Friday, 22 June 2012 00:00
While experts have predicted a near-normal hurricane season, it’s important to remember that normal means the possibility of 9-15 named storms. After Hurricane Irene last August, I don’t need to remind Long Islanders that it only takes one storm to force evacuations, damage homes, and leave nearly a half-million homes in the dark—many for days. And to think, Irene was downgraded to tropical storm when it made landfall here.
In preparation for Irene, the American Red Cross opened shelters from North Carolina to Maine—including 31 of them on Long Island. When the storm passed, Red Cross volunteers provided food, water and other emergency supplies to those affected.
The public expects that we will be there when disaster strikes. What many don’t know is that the American Red Cross is not a government agency, it is a charity. We are ready to respond to disasters like Irene for two simple reasons: the spirit of our volunteers and the generosity of donors.
And while Americans are very generous after disasters take place, we need their support ahead of time. Volunteers have to be recruited and trained. Supplies have to be procured and positioned. The gas tanks in our vehicles have to be filled.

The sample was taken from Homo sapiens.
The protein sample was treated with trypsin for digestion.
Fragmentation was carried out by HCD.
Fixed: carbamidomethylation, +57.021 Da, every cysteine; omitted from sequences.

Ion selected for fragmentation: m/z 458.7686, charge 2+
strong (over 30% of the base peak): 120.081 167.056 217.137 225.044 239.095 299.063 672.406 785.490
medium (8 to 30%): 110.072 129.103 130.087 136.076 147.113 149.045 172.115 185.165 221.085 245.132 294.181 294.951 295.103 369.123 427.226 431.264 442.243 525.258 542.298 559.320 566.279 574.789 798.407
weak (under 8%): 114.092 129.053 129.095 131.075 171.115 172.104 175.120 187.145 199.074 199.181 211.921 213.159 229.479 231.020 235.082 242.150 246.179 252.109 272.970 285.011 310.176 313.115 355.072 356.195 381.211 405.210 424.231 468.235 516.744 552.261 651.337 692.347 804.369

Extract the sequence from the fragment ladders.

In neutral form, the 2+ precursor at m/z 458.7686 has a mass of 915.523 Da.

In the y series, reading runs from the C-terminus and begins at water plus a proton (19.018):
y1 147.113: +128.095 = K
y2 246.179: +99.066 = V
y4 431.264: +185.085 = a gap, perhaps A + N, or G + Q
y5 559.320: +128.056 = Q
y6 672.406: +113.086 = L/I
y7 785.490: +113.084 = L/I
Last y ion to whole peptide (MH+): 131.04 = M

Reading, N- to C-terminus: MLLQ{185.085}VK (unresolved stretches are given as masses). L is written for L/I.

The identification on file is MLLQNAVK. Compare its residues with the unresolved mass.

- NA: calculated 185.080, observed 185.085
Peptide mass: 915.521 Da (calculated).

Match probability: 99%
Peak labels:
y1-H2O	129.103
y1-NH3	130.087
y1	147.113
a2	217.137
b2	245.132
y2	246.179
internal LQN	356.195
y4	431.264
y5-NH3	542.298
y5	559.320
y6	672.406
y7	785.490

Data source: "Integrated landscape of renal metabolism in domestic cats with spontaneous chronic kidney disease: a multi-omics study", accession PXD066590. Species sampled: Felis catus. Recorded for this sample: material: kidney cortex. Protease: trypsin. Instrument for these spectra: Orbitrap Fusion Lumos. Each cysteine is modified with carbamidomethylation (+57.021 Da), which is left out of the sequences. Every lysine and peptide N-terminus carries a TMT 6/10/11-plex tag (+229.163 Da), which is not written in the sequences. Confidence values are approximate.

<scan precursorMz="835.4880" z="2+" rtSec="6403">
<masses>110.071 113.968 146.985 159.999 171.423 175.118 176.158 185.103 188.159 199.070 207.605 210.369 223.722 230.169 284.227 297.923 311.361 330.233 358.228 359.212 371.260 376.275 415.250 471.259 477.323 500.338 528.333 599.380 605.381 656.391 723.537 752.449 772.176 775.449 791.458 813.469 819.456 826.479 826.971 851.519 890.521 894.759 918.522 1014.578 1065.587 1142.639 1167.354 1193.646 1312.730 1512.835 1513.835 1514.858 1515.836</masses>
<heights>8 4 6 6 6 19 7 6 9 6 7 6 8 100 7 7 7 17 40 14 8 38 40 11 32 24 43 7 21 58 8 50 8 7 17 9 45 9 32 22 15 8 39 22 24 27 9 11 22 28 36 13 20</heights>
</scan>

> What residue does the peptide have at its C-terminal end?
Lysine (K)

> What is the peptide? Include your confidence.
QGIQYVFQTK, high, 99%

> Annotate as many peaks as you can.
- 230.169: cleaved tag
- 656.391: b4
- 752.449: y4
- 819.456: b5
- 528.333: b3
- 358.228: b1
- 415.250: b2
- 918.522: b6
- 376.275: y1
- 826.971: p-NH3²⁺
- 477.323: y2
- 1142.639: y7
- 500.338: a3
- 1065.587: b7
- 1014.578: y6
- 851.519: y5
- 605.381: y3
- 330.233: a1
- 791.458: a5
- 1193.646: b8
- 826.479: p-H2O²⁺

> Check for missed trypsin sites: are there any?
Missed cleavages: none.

Additionally, there are nearly 70,000 disasters that take place across the country each year that will never grab any headlines—mainly home fires. Tell someone who has watched their hopes and dreams go up in flames that their emergency is any less of a disaster than a hurricane.
As we enter this hurricane season, I ask Long Islanders to remember that our area is vulnerable to nature’s fury. Don’t wait until a storm is approaching our shoreline. Be prepared now by assembling enough supplies to sustain your family for 3-5 days. Find out what the emergency plan for your community is and develop a plan for your family. We all lead busy lives, but disaster can strike at any time.
I also ask that Long Islanders help the American Red Cross be ready by becoming a volunteer or making a donation—after all, help can’t wait. To learn more about our efforts locally, visit www.nyredcross.org or call (516) 747-3500.
American Red Cross on Long Island